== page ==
Pronunciation refers to the perception and production of the significant sounds of a target language (or any language, in fact) in order to achieve meaning within the context of language use (Seidlhofer 56). To put is more simply, pronunciation is defined as the particular sounds we use in order to derive meaning (AMEP 1). Pronunciation is a vital component of every facet of English, for it is at the forefront of our personal and social lives, it identities us as belonging to a specific community and often times, pronunciation is responsible for our intelligibility (Seidlhofer 56).
Like all other aspects of language, pronunciation has several principle elements that must be followed in order for effective speech to take place: Segmental sounds, stressed and unstressed syllables (suprasegmental sounds), voice quality/and intonation; each of these elements have their own ingredients that need to be followed in order for the recipe to be complete.
Segmental sounds deal with the phonemes, allophones and sound combinations that occur in the English language. Some foreign speakers may have a difficult time articulating some of the sound clusters we have in English. For example, the ending –z sound for some Vietnamese and even Chinese speakers is a difficult task to teach, for this sound seldom appears at the end of any word in their native language. Or the –ea combination is in the word read or lead may pose several obstacles as well. Likewise, the ending –t sound as in “Walmart” is difficult for many Portuguese speakers, for in many areas of Brazil, for example, the ending /t/ sound is pronounced as –ch; thus, Walmart becomes “Wal- march” or cat becomes “catch” (both words, of course, are actual words in English, which, in turn, cause several other problems). By extension, if we look at Spanish, for a moment, and the constant –b and –v sounds, we will see that there is no difference between the two sounds in that language. Thus, vacation, in English, is sometimes pronounced by a native Spanish speaker as “bacation” and vase as base, etc. Moreover, many students have problems with the placement of their tongue/teeth or mouth when saying certain words/letters/combinations. For instance, the word “that” requires the tongue to be placed between he bottom and top of one’s mouth for the beginning “-th” sound; many languages, such as some dialects of Portuguese, do not have “th” sound, and so pronounce “that” as “fat” or “dat.”
Perhaps one of the most arduous tasks ESL teachers face is not only teaching segmented sounds and the articulations needed to make such sounds, but they also have to devote a great deal of time to practicing, repeating and correcting students.
Suprasegmental (stressed/unstressed sounds)
This facet of pronunciation deals with teaching students which syllables in a word are stressed and which ones are not. English is a language based on sounds—stresses and intonation— and thus, for one to speak effectively and to be understood by the common listener, one needs to ensure that he or she stresses the appropriate sounds.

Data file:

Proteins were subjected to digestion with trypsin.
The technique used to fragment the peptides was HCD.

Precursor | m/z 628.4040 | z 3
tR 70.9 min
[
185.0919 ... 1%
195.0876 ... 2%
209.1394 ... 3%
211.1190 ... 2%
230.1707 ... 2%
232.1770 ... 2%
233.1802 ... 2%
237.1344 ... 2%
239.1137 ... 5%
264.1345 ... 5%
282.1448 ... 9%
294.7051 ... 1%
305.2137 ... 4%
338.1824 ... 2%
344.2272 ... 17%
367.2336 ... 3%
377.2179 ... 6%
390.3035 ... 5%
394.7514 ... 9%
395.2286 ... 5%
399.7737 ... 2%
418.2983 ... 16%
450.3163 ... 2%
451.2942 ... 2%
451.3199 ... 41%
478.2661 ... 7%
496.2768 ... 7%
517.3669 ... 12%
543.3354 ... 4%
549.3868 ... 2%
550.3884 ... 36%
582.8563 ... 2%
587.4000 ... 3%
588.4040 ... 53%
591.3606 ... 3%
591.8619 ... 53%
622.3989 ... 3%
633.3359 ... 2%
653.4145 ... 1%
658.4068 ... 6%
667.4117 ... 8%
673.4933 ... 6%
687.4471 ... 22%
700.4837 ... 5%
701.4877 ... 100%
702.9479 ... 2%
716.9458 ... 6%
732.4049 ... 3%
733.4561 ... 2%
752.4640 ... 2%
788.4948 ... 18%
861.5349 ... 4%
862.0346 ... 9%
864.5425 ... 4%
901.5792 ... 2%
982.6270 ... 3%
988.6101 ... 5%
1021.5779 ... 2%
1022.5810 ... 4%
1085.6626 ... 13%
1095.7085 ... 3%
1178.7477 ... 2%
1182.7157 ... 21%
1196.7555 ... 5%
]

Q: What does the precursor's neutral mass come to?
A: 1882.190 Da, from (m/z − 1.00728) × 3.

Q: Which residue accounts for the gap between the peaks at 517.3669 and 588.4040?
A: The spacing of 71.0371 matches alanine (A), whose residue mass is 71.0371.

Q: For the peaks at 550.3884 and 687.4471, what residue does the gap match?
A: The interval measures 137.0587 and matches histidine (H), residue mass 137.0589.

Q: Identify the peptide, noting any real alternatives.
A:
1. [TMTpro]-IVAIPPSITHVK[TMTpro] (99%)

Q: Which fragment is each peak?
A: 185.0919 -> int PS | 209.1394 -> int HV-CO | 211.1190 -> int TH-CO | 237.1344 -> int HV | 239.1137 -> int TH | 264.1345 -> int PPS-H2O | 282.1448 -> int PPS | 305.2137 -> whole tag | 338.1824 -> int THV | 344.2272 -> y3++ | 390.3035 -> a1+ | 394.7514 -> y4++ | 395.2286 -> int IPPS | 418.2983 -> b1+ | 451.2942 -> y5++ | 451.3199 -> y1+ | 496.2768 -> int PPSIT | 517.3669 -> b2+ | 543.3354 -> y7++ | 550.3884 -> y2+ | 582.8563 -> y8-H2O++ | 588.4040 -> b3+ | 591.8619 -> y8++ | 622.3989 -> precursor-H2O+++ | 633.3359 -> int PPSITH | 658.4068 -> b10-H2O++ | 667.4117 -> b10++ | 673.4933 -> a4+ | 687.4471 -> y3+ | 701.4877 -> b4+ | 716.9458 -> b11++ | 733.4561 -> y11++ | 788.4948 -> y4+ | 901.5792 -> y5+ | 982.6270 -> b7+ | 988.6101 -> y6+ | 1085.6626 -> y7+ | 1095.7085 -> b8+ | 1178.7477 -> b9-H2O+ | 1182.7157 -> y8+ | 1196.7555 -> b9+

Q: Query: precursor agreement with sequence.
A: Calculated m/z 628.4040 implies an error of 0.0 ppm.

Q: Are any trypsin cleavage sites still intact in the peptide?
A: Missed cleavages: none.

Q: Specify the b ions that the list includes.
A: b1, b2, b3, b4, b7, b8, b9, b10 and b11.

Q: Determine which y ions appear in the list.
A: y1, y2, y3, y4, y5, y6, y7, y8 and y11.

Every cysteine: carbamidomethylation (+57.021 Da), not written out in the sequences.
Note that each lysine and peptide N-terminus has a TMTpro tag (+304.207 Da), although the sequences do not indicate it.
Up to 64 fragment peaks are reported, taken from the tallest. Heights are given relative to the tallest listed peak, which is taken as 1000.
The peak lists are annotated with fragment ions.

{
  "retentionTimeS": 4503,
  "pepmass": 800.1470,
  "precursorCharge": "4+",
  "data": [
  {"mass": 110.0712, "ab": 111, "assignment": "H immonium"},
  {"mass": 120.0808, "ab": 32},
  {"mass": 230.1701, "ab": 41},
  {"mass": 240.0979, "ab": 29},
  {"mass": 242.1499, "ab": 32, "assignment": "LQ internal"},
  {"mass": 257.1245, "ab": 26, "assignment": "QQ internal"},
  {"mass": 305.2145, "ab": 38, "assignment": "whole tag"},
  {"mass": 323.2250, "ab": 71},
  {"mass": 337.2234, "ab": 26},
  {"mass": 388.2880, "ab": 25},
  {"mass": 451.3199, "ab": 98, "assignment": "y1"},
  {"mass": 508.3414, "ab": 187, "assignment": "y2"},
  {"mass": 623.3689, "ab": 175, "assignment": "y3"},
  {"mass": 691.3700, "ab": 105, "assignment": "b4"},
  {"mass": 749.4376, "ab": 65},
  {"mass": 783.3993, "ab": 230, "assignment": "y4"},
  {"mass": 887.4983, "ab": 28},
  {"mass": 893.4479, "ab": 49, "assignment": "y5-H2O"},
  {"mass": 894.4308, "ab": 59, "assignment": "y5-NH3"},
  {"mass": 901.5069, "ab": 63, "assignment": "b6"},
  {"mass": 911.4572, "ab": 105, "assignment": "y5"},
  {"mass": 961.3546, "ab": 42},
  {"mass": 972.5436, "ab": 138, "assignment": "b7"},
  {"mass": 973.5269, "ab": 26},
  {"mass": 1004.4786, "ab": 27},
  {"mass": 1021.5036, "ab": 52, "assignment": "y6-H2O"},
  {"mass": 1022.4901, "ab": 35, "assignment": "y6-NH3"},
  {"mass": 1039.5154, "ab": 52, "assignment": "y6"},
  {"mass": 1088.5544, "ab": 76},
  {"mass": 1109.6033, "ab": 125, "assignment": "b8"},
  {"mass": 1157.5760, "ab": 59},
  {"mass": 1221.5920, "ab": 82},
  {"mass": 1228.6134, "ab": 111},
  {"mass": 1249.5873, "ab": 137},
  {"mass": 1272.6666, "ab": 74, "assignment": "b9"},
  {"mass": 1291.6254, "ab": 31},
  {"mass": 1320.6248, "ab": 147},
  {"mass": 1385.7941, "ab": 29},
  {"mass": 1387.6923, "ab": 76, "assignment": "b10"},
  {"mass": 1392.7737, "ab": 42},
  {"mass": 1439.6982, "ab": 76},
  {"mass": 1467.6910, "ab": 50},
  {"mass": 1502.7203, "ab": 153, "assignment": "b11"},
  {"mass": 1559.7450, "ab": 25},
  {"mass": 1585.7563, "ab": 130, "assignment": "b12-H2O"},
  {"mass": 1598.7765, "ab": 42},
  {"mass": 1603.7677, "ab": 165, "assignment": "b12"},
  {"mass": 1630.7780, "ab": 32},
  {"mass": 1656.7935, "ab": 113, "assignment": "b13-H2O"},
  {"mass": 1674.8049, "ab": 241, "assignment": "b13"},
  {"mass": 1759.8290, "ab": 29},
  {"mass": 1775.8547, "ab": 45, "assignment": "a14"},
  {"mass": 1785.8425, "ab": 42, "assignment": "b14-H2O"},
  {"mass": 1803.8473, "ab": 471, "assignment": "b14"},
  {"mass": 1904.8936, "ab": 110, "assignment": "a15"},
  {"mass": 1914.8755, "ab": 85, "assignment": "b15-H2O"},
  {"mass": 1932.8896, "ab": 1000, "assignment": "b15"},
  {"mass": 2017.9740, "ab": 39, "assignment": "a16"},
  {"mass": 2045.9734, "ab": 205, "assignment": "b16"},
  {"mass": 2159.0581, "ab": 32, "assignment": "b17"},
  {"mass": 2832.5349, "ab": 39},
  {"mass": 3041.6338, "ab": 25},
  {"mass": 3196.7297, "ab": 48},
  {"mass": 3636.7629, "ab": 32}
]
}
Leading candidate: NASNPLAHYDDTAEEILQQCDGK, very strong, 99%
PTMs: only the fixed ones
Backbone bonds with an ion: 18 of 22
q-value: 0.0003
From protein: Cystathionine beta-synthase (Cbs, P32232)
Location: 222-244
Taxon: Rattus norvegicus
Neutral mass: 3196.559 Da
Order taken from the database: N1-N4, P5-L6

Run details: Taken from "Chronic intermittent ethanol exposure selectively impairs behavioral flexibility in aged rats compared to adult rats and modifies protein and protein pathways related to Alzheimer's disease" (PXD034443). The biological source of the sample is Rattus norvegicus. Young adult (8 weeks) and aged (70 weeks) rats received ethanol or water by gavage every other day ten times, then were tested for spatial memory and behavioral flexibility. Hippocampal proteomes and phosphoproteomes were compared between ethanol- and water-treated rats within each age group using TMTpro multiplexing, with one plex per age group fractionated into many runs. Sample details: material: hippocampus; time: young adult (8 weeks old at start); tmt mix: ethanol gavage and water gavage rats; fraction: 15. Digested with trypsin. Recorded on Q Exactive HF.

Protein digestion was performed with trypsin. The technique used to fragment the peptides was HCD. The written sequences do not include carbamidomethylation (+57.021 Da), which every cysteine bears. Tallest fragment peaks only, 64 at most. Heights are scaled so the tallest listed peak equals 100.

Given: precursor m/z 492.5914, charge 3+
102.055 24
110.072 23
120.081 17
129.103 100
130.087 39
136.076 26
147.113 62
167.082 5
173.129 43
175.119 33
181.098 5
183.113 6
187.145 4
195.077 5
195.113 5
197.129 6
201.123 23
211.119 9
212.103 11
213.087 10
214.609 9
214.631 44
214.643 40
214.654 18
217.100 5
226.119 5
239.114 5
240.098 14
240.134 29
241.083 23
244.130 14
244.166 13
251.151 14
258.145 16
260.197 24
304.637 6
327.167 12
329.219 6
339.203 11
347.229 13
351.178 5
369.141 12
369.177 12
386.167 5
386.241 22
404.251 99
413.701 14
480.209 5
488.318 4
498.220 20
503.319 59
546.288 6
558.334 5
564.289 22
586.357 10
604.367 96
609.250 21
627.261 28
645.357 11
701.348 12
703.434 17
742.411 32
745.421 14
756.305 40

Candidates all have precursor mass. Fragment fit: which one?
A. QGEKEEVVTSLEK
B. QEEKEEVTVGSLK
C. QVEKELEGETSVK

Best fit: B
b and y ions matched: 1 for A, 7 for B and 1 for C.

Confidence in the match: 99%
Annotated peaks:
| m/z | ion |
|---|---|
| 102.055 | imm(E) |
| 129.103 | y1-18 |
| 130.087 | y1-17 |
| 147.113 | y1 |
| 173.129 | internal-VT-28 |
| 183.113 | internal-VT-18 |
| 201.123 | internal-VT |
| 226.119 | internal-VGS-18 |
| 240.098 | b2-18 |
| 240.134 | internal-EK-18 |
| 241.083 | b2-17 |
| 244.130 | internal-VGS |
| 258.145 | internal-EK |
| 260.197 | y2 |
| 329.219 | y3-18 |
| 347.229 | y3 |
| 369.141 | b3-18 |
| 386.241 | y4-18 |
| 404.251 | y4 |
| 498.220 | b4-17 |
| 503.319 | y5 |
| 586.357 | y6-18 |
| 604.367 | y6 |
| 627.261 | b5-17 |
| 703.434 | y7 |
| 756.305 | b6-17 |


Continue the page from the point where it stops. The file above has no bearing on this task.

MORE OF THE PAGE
For example, suppose the word is record. How should it be said? Is it record, RECORD, ReCoRd, RECord, REcoRd? A foreign speaker may not know and might, in fact, as it happened with one of my Arabic speakers, that any one, if not more, of these stresses might be spoken. To remedy this, teachers should first teach how with nouns, the first syllable is stressed (REcord) and with verbs, the second (reCORD). After this, students need context to figure out which pronunciation is correct.
Bruce Springsteen has released a new record.
You should record your professor’s lecture.
Likewise, the word permit:
Joe just got his driver’s permit
Don’t permit Joe to eat in class.
Following stressed and unstressed sounds is the idea of intonation, or the pitch (rise and fall) of one’s voice when speaking. For example, suppose this sentence was spoken by someone:
Joe’s new car must’ve cost him a lot of money.
Now, when you first read it, I want you to read it monotone—that is, devoid of inflection and intonation. Sounds robotic, does it not? Now, I want you to read it again with a falling pitch at the end. Which sounds best? The correct way to speak this sentence is the latter—as a falling pitch hints at the end of a sentence or thought. Now consider this:
Are you coming over for dinner?
I want your primal reading to be that of no intonation, your second with a falling and your third, with a rising? Which one sounds best? As a native speaker, we know that a rising pitch should occur at the end, for rising pitch suggests a yes/no response or a possible continuation of a thought.
Thus, when teaching pronunciation, the teacher needs to ensure that all three of these major components are adhered to, for they are not distinct entities, but rather, are all related to each other and ought to be considered simultaneously.
By Robert J. Platt, M.A.